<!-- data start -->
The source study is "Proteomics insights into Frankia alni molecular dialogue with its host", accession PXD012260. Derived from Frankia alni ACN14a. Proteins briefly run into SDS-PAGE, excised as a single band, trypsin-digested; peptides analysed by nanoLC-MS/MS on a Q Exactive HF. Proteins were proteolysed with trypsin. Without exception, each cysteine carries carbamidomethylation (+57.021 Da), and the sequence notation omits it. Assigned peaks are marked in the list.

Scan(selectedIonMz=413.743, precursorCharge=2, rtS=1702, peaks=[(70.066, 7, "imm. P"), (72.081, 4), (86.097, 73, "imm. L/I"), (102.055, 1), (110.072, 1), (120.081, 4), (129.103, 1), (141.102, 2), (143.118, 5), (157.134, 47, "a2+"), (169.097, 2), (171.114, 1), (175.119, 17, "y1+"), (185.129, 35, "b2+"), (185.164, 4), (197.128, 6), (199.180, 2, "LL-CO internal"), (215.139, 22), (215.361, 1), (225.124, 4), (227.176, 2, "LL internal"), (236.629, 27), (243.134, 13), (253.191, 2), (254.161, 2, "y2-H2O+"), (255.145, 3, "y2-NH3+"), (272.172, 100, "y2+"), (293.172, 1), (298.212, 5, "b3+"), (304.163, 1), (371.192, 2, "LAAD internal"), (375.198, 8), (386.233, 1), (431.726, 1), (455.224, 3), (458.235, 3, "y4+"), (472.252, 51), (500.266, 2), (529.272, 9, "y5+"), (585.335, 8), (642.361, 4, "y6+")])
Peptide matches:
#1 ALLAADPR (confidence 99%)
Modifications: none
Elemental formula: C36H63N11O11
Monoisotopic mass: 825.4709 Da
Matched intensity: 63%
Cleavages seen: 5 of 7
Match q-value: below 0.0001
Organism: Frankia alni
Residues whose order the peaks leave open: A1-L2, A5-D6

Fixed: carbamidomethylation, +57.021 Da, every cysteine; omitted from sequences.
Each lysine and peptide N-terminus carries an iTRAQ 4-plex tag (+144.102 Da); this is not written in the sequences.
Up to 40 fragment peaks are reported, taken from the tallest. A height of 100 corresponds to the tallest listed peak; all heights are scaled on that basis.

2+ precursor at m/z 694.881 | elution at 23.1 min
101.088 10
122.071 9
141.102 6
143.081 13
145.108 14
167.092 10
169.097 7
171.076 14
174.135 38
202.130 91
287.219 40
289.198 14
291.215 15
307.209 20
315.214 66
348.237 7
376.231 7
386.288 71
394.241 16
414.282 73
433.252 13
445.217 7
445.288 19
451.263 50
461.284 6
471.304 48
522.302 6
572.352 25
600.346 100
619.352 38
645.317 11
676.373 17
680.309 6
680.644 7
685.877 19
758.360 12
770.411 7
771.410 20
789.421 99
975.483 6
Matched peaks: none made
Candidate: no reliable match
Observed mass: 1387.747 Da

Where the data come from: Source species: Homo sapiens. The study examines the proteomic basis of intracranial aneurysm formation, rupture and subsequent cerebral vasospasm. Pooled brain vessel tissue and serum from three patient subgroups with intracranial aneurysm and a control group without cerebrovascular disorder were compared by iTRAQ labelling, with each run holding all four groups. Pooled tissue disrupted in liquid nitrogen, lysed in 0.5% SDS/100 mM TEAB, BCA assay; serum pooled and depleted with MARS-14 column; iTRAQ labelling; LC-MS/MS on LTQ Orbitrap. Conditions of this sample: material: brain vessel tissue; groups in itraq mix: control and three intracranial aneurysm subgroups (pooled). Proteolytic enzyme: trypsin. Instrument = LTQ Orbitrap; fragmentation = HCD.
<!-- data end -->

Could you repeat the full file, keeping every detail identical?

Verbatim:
The source study is "Proteomics insights into Frankia alni molecular dialogue with its host", accession PXD012260. Derived from Frankia alni ACN14a. Proteins briefly run into SDS-PAGE, excised as a single band, trypsin-digested; peptides analysed by nanoLC-MS/MS on a Q Exactive HF. Proteins were proteolysed with trypsin. Without exception, each cysteine carries carbamidomethylation (+57.021 Da), and the sequence notation omits it. Assigned peaks are marked in the list.

Scan(selectedIonMz=413.743, precursorCharge=2, rtS=1702, peaks=[(70.066, 7, "imm. P"), (72.081, 4), (86.097, 73, "imm. L/I"), (102.055, 1), (110.072, 1), (120.081, 4), (129.103, 1), (141.102, 2), (143.118, 5), (157.134, 47, "a2+"), (169.097, 2), (171.114, 1), (175.119, 17, "y1+"), (185.129, 35, "b2+"), (185.164, 4), (197.128, 6), (199.180, 2, "LL-CO internal"), (215.139, 22), (215.361, 1), (225.124, 4), (227.176, 2, "LL internal"), (236.629, 27), (243.134, 13), (253.191, 2), (254.161, 2, "y2-H2O+"), (255.145, 3, "y2-NH3+"), (272.172, 100, "y2+"), (293.172, 1), (298.212, 5, "b3+"), (304.163, 1), (371.192, 2, "LAAD internal"), (375.198, 8), (386.233, 1), (431.726, 1), (455.224, 3), (458.235, 3, "y4+"), (472.252, 51), (500.266, 2), (529.272, 9, "y5+"), (585.335, 8), (642.361, 4, "y6+")])
Peptide matches:
#1 ALLAADPR (confidence 99%)
Modifications: none
Elemental formula: C36H63N11O11
Monoisotopic mass: 825.4709 Da
Matched intensity: 63%
Cleavages seen: 5 of 7
Match q-value: below 0.0001
Organism: Frankia alni
Residues whose order the peaks leave open: A1-L2, A5-D6

Fixed: carbamidomethylation, +57.021 Da, every cysteine; omitted from sequences.
Each lysine and peptide N-terminus carries an iTRAQ 4-plex tag (+144.102 Da); this is not written in the sequences.
Up to 40 fragment peaks are reported, taken from the tallest. A height of 100 corresponds to the tallest listed peak; all heights are scaled on that basis.

2+ precursor at m/z 694.881 | elution at 23.1 min
101.088 10
122.071 9
141.102 6
143.081 13
145.108 14
167.092 10
169.097 7
171.076 14
174.135 38
202.130 91
287.219 40
289.198 14
291.215 15
307.209 20
315.214 66
348.237 7
376.231 7
386.288 71
394.241 16
414.282 73
433.252 13
445.217 7
445.288 19
451.263 50
461.284 6
471.304 48
522.302 6
572.352 25
600.346 100
619.352 38
645.317 11
676.373 17
680.309 6
680.644 7
685.877 19
758.360 12
770.411 7
771.410 20
789.421 99
975.483 6
Matched peaks: none made
Candidate: no reliable match
Observed mass: 1387.747 Da

Where the data come from: Source species: Homo sapiens. The study examines the proteomic basis of intracranial aneurysm formation, rupture and subsequent cerebral vasospasm. Pooled brain vessel tissue and serum from three patient subgroups with intracranial aneurysm and a control group without cerebrovascular disorder were compared by iTRAQ labelling, with each run holding all four groups. Pooled tissue disrupted in liquid nitrogen, lysed in 0.5% SDS/100 mM TEAB, BCA assay; serum pooled and depleted with MARS-14 column; iTRAQ labelling; LC-MS/MS on LTQ Orbitrap. Conditions of this sample: material: brain vessel tissue; groups in itraq mix: control and three intracranial aneurysm subgroups (pooled). Proteolytic enzyme: trypsin. Instrument = LTQ Orbitrap; fragmentation = HCD.